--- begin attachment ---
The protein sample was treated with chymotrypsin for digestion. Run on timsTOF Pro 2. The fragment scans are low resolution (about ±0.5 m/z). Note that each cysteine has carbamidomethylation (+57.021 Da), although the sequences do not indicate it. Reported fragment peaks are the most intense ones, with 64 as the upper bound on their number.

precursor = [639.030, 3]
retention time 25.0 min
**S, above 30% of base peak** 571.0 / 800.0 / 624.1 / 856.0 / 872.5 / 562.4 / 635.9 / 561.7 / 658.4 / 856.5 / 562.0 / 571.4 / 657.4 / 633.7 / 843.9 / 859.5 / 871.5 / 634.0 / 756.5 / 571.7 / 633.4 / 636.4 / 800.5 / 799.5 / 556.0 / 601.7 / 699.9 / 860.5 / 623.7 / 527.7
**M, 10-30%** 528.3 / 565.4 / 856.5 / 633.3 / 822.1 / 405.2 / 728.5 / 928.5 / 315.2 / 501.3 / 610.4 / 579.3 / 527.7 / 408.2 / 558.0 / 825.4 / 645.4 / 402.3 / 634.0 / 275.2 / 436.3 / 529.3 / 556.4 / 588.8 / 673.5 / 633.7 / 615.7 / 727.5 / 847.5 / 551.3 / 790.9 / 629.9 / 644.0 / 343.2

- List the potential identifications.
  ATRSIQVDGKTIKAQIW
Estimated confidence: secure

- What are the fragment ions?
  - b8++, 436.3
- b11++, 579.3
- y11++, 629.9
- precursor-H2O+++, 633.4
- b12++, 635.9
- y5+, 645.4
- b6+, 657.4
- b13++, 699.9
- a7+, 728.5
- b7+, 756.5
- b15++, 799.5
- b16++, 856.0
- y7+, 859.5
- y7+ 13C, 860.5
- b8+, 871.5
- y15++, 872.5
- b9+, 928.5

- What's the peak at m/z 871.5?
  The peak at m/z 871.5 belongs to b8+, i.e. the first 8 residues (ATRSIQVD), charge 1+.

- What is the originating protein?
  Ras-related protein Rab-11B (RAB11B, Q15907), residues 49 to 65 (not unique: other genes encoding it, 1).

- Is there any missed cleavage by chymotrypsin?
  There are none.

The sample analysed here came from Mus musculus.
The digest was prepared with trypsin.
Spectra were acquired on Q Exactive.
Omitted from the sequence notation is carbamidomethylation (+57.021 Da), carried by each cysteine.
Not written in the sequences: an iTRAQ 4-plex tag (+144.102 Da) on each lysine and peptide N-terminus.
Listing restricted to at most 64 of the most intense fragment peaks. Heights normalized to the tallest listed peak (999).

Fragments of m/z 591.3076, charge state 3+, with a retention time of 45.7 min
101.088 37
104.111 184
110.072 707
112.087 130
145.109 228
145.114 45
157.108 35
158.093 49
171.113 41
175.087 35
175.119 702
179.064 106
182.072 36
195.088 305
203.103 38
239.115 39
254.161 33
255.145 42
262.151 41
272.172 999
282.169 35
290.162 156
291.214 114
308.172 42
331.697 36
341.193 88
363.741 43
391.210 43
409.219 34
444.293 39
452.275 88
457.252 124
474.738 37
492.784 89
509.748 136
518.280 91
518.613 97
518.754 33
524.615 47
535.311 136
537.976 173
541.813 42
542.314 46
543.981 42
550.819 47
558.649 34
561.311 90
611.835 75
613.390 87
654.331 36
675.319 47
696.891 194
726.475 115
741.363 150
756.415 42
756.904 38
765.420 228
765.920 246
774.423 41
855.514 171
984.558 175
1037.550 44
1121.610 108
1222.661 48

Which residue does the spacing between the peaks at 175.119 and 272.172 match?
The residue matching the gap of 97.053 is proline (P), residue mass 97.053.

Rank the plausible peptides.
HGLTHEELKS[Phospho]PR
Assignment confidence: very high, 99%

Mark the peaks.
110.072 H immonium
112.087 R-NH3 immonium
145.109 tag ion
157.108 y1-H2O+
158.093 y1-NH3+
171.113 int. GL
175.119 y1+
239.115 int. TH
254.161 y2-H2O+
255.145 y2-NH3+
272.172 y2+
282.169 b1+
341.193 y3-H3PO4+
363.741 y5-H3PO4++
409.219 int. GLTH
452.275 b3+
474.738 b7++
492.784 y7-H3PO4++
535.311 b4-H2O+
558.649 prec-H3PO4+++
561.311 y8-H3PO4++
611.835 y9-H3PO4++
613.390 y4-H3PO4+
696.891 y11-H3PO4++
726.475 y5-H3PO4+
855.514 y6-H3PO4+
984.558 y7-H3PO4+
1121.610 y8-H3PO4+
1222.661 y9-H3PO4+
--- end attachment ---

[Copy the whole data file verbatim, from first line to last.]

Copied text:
The protein sample was treated with chymotrypsin for digestion. Run on timsTOF Pro 2. The fragment scans are low resolution (about ±0.5 m/z). Note that each cysteine has carbamidomethylation (+57.021 Da), although the sequences do not indicate it. Reported fragment peaks are the most intense ones, with 64 as the upper bound on their number.

precursor = [639.030, 3]
retention time 25.0 min
**S, above 30% of base peak** 571.0 / 800.0 / 624.1 / 856.0 / 872.5 / 562.4 / 635.9 / 561.7 / 658.4 / 856.5 / 562.0 / 571.4 / 657.4 / 633.7 / 843.9 / 859.5 / 871.5 / 634.0 / 756.5 / 571.7 / 633.4 / 636.4 / 800.5 / 799.5 / 556.0 / 601.7 / 699.9 / 860.5 / 623.7 / 527.7
**M, 10-30%** 528.3 / 565.4 / 856.5 / 633.3 / 822.1 / 405.2 / 728.5 / 928.5 / 315.2 / 501.3 / 610.4 / 579.3 / 527.7 / 408.2 / 558.0 / 825.4 / 645.4 / 402.3 / 634.0 / 275.2 / 436.3 / 529.3 / 556.4 / 588.8 / 673.5 / 633.7 / 615.7 / 727.5 / 847.5 / 551.3 / 790.9 / 629.9 / 644.0 / 343.2

- List the potential identifications.
  ATRSIQVDGKTIKAQIW
Estimated confidence: secure

- What are the fragment ions?
  - b8++, 436.3
- b11++, 579.3
- y11++, 629.9
- precursor-H2O+++, 633.4
- b12++, 635.9
- y5+, 645.4
- b6+, 657.4
- b13++, 699.9
- a7+, 728.5
- b7+, 756.5
- b15++, 799.5
- b16++, 856.0
- y7+, 859.5
- y7+ 13C, 860.5
- b8+, 871.5
- y15++, 872.5
- b9+, 928.5

- What's the peak at m/z 871.5?
  The peak at m/z 871.5 belongs to b8+, i.e. the first 8 residues (ATRSIQVD), charge 1+.

- What is the originating protein?
  Ras-related protein Rab-11B (RAB11B, Q15907), residues 49 to 65 (not unique: other genes encoding it, 1).

- Is there any missed cleavage by chymotrypsin?
  There are none.

The sample analysed here came from Mus musculus.
The digest was prepared with trypsin.
Spectra were acquired on Q Exactive.
Omitted from the sequence notation is carbamidomethylation (+57.021 Da), carried by each cysteine.
Not written in the sequences: an iTRAQ 4-plex tag (+144.102 Da) on each lysine and peptide N-terminus.
Listing restricted to at most 64 of the most intense fragment peaks. Heights normalized to the tallest listed peak (999).

Fragments of m/z 591.3076, charge state 3+, with a retention time of 45.7 min
101.088 37
104.111 184
110.072 707
112.087 130
145.109 228
145.114 45
157.108 35
158.093 49
171.113 41
175.087 35
175.119 702
179.064 106
182.072 36
195.088 305
203.103 38
239.115 39
254.161 33
255.145 42
262.151 41
272.172 999
282.169 35
290.162 156
291.214 114
308.172 42
331.697 36
341.193 88
363.741 43
391.210 43
409.219 34
444.293 39
452.275 88
457.252 124
474.738 37
492.784 89
509.748 136
518.280 91
518.613 97
518.754 33
524.615 47
535.311 136
537.976 173
541.813 42
542.314 46
543.981 42
550.819 47
558.649 34
561.311 90
611.835 75
613.390 87
654.331 36
675.319 47
696.891 194
726.475 115
741.363 150
756.415 42
756.904 38
765.420 228
765.920 246
774.423 41
855.514 171
984.558 175
1037.550 44
1121.610 108
1222.661 48

Which residue does the spacing between the peaks at 175.119 and 272.172 match?
The residue matching the gap of 97.053 is proline (P), residue mass 97.053.

Rank the plausible peptides.
HGLTHEELKS[Phospho]PR
Assignment confidence: very high, 99%

Mark the peaks.
110.072 H immonium
112.087 R-NH3 immonium
145.109 tag ion
157.108 y1-H2O+
158.093 y1-NH3+
171.113 int. GL
175.119 y1+
239.115 int. TH
254.161 y2-H2O+
255.145 y2-NH3+
272.172 y2+
282.169 b1+
341.193 y3-H3PO4+
363.741 y5-H3PO4++
409.219 int. GLTH
452.275 b3+
474.738 b7++
492.784 y7-H3PO4++
535.311 b4-H2O+
558.649 prec-H3PO4+++
561.311 y8-H3PO4++
611.835 y9-H3PO4++
613.390 y4-H3PO4+
696.891 y11-H3PO4++
726.475 y5-H3PO4+
855.514 y6-H3PO4+
984.558 y7-H3PO4+
1121.610 y8-H3PO4+
1222.661 y9-H3PO4+